SINGAPORE: The 50-hectare Thomson Nature Park was officially opened on Friday (Oct 11), becoming Singapore’s seventh nature park.
Located east of the Central Catchment Nature Reserve and buffered by Old Upper Thomson Road, the park houses the ruins of the former Hainan Village, offering visitors a glimpse into life in Singapore in the 1960s.
The park is also home to a number of rare and endangered animals, such as the Raffles’ Banded Langur. A subspecies of the banded leaf monkey, the animal can only be found in Singapore and southern Peninsular Malaysia and is listed as critically endangered.
With the opening of the new park, the National Parks Board (NParks) hopes to reduce “visitorship pressure” on the Central Catchment Nature Reserve by providing the public with an alternative venue to enjoy nature-related activities, it said in a press release.
First announced in 2014, the Thomson Nature Park complements existing nature parks such as Chestnut, Springleaf and Windsor, extending the green buffer for the Central Catchment Nature Reserve.
Second Minister for National Development Desmond Lee said: “Establishing Thomson Nature Park is an important part of our efforts to conserve our natural heritage and native biodiversity. It is the fifth buffer park that we have planned as a ring around the Central Catchment Nature Reserve.
“The buffer parks that we have progressively opened over the past few years not only protect our nature reserves, but they also provide Singaporeans with more green spaces.”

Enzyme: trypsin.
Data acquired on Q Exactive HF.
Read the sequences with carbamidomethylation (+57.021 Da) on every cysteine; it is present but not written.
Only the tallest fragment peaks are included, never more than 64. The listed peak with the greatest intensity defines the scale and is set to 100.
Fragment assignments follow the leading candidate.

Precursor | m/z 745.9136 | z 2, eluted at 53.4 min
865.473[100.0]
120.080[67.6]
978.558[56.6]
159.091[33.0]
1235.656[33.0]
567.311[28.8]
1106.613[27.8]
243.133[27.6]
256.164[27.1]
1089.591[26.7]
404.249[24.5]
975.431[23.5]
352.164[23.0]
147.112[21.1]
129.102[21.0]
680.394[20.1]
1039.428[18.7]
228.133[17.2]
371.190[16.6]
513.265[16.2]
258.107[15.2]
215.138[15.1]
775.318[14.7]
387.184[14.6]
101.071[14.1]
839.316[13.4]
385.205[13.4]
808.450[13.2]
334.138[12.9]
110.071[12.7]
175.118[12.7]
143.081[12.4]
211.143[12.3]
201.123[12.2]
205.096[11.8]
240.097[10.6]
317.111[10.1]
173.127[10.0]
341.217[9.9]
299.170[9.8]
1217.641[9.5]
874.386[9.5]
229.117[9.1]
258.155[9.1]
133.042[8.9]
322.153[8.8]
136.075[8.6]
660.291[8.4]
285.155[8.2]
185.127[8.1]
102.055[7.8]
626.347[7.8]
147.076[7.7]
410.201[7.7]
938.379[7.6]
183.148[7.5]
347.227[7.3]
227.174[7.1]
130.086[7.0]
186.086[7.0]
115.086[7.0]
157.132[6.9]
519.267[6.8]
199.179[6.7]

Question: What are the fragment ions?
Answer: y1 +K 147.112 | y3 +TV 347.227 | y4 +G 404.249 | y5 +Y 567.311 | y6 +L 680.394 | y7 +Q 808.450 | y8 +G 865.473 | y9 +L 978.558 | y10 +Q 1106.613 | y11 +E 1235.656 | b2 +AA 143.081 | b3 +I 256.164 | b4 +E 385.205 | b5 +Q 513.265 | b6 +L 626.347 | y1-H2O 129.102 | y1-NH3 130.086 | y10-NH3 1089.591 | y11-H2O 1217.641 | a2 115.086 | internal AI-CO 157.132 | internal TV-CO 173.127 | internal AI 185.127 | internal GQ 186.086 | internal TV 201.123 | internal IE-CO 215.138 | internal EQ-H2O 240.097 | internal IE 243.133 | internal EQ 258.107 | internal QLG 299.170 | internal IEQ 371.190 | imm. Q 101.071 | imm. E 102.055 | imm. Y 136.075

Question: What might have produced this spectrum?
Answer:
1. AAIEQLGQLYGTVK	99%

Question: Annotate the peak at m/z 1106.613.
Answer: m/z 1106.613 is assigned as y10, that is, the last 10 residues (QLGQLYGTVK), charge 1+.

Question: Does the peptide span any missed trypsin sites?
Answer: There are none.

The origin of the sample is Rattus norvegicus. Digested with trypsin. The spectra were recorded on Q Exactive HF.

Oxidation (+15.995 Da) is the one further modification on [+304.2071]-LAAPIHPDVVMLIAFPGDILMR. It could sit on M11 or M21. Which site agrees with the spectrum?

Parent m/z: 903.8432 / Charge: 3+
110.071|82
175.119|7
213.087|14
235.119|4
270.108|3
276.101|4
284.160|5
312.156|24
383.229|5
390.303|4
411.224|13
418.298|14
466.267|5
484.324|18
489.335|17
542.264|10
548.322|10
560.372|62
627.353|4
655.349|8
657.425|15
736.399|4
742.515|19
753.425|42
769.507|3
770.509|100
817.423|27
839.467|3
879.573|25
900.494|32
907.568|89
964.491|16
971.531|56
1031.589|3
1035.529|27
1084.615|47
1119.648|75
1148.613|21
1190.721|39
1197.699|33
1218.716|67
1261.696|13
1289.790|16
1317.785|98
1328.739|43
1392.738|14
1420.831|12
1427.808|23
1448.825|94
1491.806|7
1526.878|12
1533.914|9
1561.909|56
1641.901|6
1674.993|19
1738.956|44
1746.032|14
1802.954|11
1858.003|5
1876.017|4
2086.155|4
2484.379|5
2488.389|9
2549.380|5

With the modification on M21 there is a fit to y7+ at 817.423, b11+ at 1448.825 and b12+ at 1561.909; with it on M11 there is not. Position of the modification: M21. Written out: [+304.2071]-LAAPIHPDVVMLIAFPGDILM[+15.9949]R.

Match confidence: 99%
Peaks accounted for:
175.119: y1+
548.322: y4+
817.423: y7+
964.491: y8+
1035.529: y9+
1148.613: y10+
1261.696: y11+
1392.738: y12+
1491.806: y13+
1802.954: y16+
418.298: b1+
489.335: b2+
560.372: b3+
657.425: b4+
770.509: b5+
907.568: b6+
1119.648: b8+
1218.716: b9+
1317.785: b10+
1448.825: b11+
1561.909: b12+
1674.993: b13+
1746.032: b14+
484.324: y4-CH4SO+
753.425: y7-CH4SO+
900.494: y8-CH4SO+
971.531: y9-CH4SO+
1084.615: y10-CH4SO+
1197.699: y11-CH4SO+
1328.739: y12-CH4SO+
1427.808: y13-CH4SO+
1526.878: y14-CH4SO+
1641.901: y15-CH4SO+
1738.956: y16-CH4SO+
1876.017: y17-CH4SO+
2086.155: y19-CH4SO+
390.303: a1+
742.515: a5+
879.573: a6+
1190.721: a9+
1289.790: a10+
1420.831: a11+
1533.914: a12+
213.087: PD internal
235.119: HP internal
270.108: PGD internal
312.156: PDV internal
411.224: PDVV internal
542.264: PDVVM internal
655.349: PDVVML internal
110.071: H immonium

Biodiversity surveys have found that animals, including the Raffles’ Banded Langur, frequently move between the nature reserve and Thomson Nature Park using trees, culverts or directly across the road, said NParks.
With this in mind, trees with spreading canopies have been planted and rope bridges installed along the road to facilitate the safe movement of some of these animals.
“NParks worked closely with the Raffles’ Banded Langur Working Group to situate the rope bridges where langurs have been observed to habitually cross,” it said. “Small mammals such as pangolins and porcupine also move across the road safely through culverts.”
In addition, Old Upper Thomson Road has been reduced from a dual lane to a single lane road, said NParks. To ensure that the area is more “conducive” for nocturnal animals, there are plans to close Old Upper Thomson Road to vehicles from 7.30pm to 6am daily.
Along with NParks, the Land Transport Authority has also launched a 12-month trial of the Roadway Animal Detection System along Old Upper Thomson Road.
The system, which is the first of its kind, uses video analytics to detect animals when they are near the road and alerts incoming motorists to their presence through flashing road signs.
The system has been in place since the start of the month.
“I hope that more Singaporeans will have a greater appreciation for our biodiversity and green spaces,” said Mr Lee. “Such collective efforts help ensure that our natural heritage is protected for future generations to enjoy.”